Mesh shaders are a compute-centric approach to producing geometry for rasterization. They are significantly more powerful than the traditional vertex shader approach, and also simpler than the complex zoo of shader types (hull, domain, tessellation, geometry) that were originally proposed to overcome the limitations of simple vertex shading.
They were originally introduced by Nvidia in 2018 in the Turing microarchitecture. In Vulkan, the capability was originally an Nvidia-specific extension, but is now the cross-platform VK_EXT_mesh_shader extension. As of early 2024, representative lower-bound cards include GTX 1650, AMD Radeon RX 6400 (RDNA 2), and Intel Arc A370. It is added to Metal 3 (2022) and hardware support is new in M3 and A17 (though the example project will run on M1 and A14). The feature is present in DirectX 12 Ultimate, released in 2020. It is not yet available in WebGPU (gpuweb#3015 is the feature request).
Mesh shaders are a fusion of compute and traditional rasterization. They bring three new capabilities to the compute side, and of course the ability to drive the rasterization pipeline.
The three new compute-only capabilities are:
- Ability to spawn variable amounts of work
- Communication through two shader stages through a queue
- Ordering of elements processed through the shader stages
These are potentially of interest even with rasterization disabled. Mainstream usage includes generating primitives (usually triangles) from the second stage. These are then rasterized (in hardware) and shaded using fragment shaders in exactly the same way as the traditional vertex/fragment pipeline.
The main motivation for mesh shaders is improving the efficiency and flexibility of traditional 3D rasterization, most prominently culling of larger chunks of unneeded geometry, dynamic level-of-detail (LOD) selection, and procedural generation of geometry. These uses build on the use of compute shaders for these tasks, advocated in Graham Wihlidal's GDC 2016 talk, Optimizing the Graphics Pipeline with Compute. Mesh shaders have a number of advantages over using a compute shader to fill a vertex buffer: you don't have to allocate the intermediate vertex buffer (which can fail if the size is not estimated correctly), there's less traffic to device memory as the queues mostly live in shared memory, and there's no pipeline barrier between the compute and rasterization stages.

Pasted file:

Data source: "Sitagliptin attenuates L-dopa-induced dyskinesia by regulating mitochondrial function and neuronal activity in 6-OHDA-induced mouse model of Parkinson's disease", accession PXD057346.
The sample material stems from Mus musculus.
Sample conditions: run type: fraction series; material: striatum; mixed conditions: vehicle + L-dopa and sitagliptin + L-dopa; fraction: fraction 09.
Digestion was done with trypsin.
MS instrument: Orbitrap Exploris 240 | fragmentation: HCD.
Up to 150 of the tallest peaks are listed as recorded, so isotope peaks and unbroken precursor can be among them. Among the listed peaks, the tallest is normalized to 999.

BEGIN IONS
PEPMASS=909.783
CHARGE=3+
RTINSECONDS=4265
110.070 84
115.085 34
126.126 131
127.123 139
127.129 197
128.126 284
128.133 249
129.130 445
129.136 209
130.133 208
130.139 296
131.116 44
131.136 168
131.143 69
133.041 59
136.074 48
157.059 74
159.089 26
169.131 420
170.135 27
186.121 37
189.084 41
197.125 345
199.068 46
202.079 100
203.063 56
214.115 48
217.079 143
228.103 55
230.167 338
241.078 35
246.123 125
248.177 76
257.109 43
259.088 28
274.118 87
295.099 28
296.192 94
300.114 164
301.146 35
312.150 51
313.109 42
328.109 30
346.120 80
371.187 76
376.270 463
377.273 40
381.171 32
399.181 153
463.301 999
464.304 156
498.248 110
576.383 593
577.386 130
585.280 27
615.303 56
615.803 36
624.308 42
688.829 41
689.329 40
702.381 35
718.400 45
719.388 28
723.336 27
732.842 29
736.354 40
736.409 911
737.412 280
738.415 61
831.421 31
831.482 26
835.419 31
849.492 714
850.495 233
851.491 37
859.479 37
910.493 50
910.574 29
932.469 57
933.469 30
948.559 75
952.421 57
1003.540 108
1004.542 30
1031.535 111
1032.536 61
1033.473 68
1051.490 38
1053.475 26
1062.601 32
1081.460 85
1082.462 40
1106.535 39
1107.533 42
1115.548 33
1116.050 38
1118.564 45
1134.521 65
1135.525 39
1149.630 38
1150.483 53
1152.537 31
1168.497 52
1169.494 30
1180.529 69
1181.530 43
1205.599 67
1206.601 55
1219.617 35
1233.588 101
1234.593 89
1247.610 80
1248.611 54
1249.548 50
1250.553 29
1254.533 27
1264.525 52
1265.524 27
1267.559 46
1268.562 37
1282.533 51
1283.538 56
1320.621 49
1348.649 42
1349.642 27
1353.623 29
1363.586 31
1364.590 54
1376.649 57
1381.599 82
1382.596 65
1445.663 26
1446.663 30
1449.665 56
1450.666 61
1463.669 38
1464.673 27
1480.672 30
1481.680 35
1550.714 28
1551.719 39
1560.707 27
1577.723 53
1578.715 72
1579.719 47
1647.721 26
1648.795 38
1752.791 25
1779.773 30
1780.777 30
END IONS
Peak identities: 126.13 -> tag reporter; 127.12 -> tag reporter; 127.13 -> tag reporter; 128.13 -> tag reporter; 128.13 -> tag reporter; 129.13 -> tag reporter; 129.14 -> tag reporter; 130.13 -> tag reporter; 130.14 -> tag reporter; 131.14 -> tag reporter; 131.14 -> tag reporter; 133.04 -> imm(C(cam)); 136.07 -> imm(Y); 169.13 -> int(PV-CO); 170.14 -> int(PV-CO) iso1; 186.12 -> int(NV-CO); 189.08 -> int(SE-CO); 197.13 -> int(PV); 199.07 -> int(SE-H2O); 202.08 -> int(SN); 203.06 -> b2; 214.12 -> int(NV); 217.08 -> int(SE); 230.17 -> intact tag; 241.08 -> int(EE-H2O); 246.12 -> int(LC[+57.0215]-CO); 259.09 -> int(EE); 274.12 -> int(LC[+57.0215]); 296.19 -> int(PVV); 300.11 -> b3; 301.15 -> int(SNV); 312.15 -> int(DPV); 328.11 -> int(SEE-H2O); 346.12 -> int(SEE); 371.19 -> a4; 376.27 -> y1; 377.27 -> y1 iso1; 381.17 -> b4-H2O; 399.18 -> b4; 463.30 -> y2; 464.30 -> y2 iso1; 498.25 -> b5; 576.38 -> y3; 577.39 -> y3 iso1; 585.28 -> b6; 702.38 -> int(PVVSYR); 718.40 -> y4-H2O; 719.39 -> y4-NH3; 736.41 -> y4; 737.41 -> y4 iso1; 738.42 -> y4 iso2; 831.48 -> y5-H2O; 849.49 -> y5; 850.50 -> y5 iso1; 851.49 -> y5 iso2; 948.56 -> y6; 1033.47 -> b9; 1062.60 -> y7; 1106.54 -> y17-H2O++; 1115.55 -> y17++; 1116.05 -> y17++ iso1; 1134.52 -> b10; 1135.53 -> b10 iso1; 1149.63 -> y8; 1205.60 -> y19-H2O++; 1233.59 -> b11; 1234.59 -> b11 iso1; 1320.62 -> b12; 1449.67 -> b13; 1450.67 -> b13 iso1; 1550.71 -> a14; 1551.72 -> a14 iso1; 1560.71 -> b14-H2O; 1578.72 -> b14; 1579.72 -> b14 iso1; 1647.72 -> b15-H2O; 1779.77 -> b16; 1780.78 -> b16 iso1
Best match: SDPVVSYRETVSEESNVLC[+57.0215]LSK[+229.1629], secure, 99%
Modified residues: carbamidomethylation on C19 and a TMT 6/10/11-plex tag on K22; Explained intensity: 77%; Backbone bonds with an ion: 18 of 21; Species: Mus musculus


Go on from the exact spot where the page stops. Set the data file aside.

Basic computational model
There are two stages, but the first stage is optional. Following the GPU ecosystem tradition of diversity of terminology, the first stage is called a "task shader" in Vulkan, an "amplification shader" in DirectX, and an "object shader" in Metal. The second stage is called a mesh shader.
The first stage is dispatched like a compute shader. There is an output user-defined "payload" structure (analogous to the interface between vertex and fragment shaders, but can be larger; on DirectX 12 and Metal the limit is 16k), and then each workgroup dispatches a variable number of workgroups of the mesh shader. That number can be zero. On Metal, it is limited to 1024 workgroups.
The second stage (the mesh shader) accepts the input from the task shader, and can also access the index of the parent task shader workgroup that spawned it. There are two arrays in workgroup shared memory, one for vertices, the other for vertex indices for primitives. On output, the vertex and primitive counts are set, up to the maximum allocation of the arrays. Nvidia recommends 64 vertices and 126 primitives, though (as is typical in the GPU ecosystem) the exact limits vary. On Metal, the limits are 256 vertices and 512 primitives.
The primitive is usually a triangle, but all implementations support lines, and Vulkan and Metal support points as well. For triangles, there are 3 vertex indices per primitive.
There is a per-vertex user defined struct (essentially the same as the output of a vertex shader) and also a new per-primitive user-defined struct.
On Nvidia, there is a strong forward progress guarantee, and the workgroups of a mesh shader are launched in order. Thus, doing a single-pass scan inside the mesh shader is viable (source: launch ordering is discussed at 24:18 and the single-pass scan is at 43:59 of the Turing Mesh Shaders video).
TODO: find out ordering guarantees on other hardware. Presumably it's weak on Apple.
The Vulkan blog warns that portability in performance across hardware is difficult.
The Mesh shaders: Optimization and best practices page from AMD contains recommendations and quantitative measurements of how to tune mesh shader usage. In addition, Timur's blog post How mesh shaders are implemented in an AMD driver gives insight into their implementation (at least on AMD).
These are authoritative references and particularly helpful documents to explain mesh shaders.